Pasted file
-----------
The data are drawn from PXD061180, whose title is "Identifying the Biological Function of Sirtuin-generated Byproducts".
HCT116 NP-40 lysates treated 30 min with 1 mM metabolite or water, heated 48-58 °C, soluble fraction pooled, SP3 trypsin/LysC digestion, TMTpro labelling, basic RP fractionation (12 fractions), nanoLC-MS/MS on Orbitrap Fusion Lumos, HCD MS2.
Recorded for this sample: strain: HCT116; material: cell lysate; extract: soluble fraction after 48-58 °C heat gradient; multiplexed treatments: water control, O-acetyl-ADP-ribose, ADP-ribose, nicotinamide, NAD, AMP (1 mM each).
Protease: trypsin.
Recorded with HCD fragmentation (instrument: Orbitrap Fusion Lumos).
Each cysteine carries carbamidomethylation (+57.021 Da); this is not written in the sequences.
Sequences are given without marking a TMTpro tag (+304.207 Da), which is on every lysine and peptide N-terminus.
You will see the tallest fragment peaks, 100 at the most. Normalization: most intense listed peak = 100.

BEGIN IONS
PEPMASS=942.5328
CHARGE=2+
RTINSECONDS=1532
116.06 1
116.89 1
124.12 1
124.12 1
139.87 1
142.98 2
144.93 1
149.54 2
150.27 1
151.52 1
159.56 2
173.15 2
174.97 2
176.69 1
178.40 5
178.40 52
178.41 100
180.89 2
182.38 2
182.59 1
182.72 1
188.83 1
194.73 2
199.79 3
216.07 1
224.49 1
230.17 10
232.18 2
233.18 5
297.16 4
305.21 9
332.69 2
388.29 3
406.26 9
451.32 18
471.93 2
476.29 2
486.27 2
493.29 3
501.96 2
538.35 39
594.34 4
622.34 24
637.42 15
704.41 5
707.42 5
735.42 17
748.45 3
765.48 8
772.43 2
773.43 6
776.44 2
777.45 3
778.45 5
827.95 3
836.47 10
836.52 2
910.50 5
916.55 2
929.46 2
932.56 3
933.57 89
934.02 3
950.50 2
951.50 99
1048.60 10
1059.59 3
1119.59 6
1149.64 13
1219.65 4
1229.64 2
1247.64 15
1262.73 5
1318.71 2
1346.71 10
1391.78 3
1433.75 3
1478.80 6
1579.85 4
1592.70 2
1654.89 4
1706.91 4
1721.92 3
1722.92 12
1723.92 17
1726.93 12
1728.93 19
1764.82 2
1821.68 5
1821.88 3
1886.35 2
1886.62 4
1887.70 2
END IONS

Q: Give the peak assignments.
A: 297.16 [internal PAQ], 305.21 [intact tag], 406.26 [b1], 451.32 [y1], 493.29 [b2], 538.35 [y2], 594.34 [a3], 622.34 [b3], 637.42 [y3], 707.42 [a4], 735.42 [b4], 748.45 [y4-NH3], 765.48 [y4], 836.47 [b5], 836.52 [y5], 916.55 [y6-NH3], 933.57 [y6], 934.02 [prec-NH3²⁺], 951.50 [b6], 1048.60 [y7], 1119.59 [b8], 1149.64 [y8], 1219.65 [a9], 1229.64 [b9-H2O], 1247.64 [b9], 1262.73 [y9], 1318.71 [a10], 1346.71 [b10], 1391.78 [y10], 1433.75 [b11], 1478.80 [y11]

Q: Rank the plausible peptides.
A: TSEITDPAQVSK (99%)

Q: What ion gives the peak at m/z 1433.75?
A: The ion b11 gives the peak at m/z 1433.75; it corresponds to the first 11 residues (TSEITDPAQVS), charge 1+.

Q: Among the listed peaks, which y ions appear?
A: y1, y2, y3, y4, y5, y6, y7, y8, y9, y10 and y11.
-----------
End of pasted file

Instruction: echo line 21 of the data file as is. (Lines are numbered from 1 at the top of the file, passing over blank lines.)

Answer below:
150.27 1